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In our already burger-soaked city, all of a sudden it's practically impossible to keep up with the flood of new burgers on the scene. It seems as though every day a new burger-centric spot is opening up. In the hopes of giving you some insight into a few of these new options, I checked out three of L.A.'s new burgers and gave them a taste test. 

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American Old Faithful burger at Meat District Co.; Credit: B. Rodell

American Old Faithful burger at Meat District Co.; Credit: B. Rodell

Meat District Co. 
This flashy new spot in Pasadena is owned by a company that runs a number of upscale corporate-type restaurants in Australia. In case you were wondering, they're into meat: The menu is in the shape of a cleaver, and a whole section of their offerings comes on meat hooks. They serve a variety of burgers, including a truffle burger and a “surf and turf” burger, which comes with chili crab and shrimp on top of the meat patty. I opted instead for the “American Old Faithful” burger, which comes with greens, tomato, caramelized onions, pickles and “house sauce.” 

Despite being the simplest of the options, there's a lot going on with this burger. The bun is topped with multicolored sesame seeds, the onions are pretty sweet, and the house sauce — a creamy, mayo-based concoction — is also kind of sweet. It's a thick patty that was cooked fairly well, but the meat is heavily seasoned. There's no doubt this is a messy, meaty, in-your-face burger experience, but I found it a little overwrought. 

Haché L.A.
Over on Sunset in Silver Lake is Haché L.A., a business built on the most popular item at Mick's Karma Bar in Irvine: the Karma burger. Owner Michael Schepers aims to introduce Americans to the steak haché, a French-style burger made from freshly ground steak. The patties are ground fresh, cooked immediately and seasoned only on the exterior (as you would a steak). They aren't anywhere near as fatty or mushy as burgers made from traditional ground beef. 

The thing is called a “karma burger” because of its special karma sauce (there are other variations available; I didn't try them), which is a mayo-based tangy sauce. The burger is served with American cheese, lettuce, slivers of red onion and beautifully ripe tomatoes. It's not a thick patty, and though it's advertised as being cooked medium, it's more like medium-well. But there's a whole ton of brawny flavor in the meat, and something honest about its simplicity. Along with a $5 beer from the short but well-chosen draft selection, this burger made for an incredibly satisfying lunch.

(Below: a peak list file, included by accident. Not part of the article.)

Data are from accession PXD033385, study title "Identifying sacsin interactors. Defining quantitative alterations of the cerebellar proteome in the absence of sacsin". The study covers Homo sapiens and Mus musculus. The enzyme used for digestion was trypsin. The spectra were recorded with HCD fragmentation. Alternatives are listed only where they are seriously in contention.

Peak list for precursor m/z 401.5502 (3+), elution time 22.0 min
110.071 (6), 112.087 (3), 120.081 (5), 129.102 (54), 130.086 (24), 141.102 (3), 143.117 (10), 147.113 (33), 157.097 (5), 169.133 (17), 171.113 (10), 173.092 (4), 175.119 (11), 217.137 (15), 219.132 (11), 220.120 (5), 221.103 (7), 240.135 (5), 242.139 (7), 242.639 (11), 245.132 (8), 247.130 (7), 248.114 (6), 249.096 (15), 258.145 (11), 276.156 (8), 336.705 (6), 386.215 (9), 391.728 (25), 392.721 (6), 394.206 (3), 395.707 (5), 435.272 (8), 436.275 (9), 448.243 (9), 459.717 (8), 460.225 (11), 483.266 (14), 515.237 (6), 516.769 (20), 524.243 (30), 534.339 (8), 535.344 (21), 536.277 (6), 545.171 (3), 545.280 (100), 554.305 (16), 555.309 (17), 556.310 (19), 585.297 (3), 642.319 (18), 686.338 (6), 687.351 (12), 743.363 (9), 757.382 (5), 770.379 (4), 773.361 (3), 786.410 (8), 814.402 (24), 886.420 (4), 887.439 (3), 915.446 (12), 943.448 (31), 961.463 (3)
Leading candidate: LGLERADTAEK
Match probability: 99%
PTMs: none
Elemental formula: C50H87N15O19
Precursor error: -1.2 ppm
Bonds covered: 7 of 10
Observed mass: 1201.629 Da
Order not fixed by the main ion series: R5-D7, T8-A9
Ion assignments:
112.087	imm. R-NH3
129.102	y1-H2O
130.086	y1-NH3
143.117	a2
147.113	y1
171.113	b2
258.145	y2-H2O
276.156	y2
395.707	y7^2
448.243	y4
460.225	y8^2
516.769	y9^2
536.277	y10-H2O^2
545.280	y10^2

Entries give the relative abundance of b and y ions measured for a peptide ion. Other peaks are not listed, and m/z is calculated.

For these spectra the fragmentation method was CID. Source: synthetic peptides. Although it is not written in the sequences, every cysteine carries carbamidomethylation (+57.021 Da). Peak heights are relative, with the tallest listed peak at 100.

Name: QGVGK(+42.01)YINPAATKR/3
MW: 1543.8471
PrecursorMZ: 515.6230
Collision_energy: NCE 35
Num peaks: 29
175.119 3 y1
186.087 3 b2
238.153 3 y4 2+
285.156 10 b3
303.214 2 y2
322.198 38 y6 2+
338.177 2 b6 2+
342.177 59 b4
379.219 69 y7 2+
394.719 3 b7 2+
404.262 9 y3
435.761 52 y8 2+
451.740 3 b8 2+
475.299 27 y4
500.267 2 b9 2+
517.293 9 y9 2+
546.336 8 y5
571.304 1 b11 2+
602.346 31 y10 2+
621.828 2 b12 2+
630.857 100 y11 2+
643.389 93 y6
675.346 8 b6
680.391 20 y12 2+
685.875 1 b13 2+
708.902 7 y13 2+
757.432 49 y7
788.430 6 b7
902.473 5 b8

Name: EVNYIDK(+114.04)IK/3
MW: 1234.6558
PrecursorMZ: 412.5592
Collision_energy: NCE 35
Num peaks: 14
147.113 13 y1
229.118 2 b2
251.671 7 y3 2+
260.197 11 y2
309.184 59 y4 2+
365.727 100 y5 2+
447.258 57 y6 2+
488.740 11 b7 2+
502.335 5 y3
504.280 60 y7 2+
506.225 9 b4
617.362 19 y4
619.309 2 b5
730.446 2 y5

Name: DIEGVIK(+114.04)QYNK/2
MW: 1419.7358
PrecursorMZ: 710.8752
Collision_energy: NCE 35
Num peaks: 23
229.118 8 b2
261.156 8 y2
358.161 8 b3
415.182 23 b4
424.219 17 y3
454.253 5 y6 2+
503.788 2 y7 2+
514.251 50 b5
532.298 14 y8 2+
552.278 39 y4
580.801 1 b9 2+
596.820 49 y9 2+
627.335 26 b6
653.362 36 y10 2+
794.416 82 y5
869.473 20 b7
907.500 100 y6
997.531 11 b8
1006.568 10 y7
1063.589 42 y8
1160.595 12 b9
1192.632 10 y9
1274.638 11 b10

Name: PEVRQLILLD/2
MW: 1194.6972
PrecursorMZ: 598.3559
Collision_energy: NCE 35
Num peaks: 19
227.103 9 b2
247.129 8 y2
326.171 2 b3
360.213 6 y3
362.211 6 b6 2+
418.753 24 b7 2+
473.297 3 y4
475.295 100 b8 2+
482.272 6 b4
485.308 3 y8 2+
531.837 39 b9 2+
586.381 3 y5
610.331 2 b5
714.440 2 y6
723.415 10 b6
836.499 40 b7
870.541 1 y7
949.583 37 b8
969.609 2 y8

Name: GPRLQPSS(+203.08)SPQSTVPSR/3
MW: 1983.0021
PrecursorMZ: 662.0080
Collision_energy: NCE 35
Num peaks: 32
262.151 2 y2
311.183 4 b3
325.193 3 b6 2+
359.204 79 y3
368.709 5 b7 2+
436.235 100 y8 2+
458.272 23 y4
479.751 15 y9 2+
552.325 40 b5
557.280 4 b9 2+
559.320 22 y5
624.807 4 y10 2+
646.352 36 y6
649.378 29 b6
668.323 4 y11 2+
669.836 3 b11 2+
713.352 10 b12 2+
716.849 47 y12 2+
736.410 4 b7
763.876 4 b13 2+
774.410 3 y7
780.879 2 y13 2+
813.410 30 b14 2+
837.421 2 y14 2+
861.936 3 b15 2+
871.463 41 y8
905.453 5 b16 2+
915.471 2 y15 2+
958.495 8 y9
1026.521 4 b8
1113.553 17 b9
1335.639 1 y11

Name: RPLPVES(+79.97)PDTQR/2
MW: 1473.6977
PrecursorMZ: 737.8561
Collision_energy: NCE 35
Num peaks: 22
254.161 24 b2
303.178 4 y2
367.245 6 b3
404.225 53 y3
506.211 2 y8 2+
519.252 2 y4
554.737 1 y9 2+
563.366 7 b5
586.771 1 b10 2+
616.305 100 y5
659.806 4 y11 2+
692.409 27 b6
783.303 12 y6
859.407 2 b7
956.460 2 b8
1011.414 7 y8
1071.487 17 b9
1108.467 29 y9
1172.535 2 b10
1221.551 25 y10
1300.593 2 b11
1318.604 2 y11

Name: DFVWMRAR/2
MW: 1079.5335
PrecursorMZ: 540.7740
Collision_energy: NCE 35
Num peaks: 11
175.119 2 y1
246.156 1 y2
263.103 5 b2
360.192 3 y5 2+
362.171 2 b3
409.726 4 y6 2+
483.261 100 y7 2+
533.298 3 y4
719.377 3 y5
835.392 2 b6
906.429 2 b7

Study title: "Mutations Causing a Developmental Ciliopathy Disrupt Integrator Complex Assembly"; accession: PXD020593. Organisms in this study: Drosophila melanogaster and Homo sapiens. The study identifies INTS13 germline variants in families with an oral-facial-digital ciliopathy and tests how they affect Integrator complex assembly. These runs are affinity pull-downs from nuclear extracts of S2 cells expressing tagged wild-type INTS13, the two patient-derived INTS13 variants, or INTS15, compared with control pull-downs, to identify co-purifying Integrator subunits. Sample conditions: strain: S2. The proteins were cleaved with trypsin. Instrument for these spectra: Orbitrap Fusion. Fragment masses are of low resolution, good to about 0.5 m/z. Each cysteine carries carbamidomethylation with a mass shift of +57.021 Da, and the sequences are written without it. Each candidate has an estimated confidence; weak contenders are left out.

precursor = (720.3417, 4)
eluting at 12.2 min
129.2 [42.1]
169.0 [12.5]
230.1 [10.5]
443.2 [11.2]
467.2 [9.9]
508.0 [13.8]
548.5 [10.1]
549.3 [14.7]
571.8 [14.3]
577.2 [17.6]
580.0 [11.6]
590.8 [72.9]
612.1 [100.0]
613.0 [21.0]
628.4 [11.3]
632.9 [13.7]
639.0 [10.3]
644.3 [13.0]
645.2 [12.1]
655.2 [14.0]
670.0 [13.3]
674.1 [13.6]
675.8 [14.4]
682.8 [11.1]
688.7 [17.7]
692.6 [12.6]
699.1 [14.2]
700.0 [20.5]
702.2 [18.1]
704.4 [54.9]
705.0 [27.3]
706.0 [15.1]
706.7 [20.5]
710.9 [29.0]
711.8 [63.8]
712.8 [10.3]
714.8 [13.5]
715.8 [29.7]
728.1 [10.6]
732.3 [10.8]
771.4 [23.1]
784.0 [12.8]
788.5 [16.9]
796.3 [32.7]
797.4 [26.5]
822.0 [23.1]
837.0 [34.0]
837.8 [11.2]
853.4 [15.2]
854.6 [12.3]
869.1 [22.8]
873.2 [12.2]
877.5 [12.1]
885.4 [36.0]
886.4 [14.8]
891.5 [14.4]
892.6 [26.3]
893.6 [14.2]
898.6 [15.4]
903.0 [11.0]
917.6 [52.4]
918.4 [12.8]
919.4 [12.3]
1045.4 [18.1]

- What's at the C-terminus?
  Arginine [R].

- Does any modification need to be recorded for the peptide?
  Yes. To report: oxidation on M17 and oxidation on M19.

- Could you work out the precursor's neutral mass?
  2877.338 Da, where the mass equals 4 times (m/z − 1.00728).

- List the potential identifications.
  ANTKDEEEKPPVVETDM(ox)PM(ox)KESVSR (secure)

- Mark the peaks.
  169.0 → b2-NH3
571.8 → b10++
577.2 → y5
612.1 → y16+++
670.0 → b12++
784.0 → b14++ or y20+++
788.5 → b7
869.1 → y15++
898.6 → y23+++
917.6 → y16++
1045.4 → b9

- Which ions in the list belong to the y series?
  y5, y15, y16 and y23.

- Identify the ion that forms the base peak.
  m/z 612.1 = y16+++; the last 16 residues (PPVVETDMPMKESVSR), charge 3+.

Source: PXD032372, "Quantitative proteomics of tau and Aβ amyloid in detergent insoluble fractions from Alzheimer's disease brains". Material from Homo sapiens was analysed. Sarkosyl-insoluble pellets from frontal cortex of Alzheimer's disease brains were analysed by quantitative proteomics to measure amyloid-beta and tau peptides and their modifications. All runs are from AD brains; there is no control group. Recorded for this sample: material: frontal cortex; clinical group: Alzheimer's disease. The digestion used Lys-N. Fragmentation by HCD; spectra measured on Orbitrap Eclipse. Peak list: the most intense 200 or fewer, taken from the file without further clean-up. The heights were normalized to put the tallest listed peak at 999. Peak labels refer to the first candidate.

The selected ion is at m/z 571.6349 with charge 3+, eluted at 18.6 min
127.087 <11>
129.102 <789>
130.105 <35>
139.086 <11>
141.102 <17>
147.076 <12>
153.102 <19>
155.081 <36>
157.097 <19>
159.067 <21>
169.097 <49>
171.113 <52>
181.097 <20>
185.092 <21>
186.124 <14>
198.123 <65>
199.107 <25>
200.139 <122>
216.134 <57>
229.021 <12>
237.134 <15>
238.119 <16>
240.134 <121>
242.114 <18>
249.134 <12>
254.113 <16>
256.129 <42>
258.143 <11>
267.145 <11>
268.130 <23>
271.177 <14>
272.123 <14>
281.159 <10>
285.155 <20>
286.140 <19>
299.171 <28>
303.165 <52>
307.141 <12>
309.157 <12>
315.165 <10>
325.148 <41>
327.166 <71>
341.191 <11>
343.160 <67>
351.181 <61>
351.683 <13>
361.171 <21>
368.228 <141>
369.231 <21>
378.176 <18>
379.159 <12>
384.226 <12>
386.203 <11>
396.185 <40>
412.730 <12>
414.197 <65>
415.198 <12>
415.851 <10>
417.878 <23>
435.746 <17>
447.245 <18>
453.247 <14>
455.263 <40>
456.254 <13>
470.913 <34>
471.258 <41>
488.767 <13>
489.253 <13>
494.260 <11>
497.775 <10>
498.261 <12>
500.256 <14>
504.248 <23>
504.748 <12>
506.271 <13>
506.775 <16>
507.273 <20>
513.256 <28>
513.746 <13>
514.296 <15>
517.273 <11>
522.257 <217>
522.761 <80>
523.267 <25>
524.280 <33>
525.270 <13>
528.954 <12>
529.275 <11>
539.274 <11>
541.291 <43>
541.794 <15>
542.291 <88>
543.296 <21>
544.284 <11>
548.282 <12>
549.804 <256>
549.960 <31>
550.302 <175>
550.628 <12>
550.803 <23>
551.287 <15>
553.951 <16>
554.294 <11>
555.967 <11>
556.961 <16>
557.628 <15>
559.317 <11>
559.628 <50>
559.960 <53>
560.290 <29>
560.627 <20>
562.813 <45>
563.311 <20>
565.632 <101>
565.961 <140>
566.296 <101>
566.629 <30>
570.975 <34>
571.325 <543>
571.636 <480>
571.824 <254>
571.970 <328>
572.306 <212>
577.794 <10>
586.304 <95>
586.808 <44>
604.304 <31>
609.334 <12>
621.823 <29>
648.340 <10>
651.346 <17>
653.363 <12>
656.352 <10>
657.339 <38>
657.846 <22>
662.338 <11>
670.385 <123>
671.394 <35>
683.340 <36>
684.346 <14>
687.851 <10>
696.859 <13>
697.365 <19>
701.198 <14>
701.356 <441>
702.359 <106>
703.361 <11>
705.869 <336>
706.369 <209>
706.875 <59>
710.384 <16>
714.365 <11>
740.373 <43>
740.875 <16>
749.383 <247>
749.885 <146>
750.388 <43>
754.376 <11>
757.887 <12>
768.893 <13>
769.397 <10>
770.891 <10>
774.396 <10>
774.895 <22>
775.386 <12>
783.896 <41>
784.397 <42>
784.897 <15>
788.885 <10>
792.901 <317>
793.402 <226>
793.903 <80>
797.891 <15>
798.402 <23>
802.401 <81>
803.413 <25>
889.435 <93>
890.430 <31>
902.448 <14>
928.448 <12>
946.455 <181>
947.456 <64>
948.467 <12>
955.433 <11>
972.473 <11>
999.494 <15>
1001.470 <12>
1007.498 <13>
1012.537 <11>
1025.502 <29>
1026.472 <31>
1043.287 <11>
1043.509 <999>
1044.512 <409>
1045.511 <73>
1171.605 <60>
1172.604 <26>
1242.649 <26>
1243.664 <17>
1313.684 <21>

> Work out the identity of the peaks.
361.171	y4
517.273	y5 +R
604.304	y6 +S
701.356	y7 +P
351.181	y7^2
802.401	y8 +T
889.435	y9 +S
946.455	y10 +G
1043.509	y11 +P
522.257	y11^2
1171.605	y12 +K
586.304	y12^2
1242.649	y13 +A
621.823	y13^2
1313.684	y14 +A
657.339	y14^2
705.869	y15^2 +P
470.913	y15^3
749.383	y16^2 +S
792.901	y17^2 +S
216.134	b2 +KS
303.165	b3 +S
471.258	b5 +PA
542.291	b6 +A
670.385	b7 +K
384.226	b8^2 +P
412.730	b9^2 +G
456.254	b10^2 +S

The Holloway burger at the Holloway; Credit: B. Rodell

The Holloway burger at the Holloway; Credit: B. Rodell

The Holloway
Replacing Allumette in Echo Park is the Holloway, which is more of a sports bar than a full restaurant. For those of us who loved Allumette, it's a wee bit depressing to see the space filled with big-screen TVs and the menu filled with burgers. But judging it completely on its own merits, the Holloway is a smart concept catering to the beer-and-cheap-food crowd. 

The chef is Brian Huskey, who worked as a research and development chef for Ricardo Zarate, helping with the menus at Picca, Mo-Chica and Paiche. He also had a run on the most recent season of Top Chef, sticking it out through about half of the competition. Huskey's menu is incredibly simple: a couple of salads, some burgers and sandwiches, hand-cut Kennebec fries that are more like fried potato wedges, and a side of truffle mac and cheese. I tried the Holloway burger, with caramelized onion, cheddar, butter lettuce, aioli and “smoky ketchup.” 

The Holloway presents a thick burger patty, cooked to a fantastic, almost-bloody medium. The sweet-smoky-tangy flavors of the other elements make for an incredibly rich little burger (and it is kind of little — not a slider, certainly, but it's no behemoth). I don't think the Holloway will enter into Los Angeles' burger hall of fame, but for a game-time snack, it's pretty hard to fault. 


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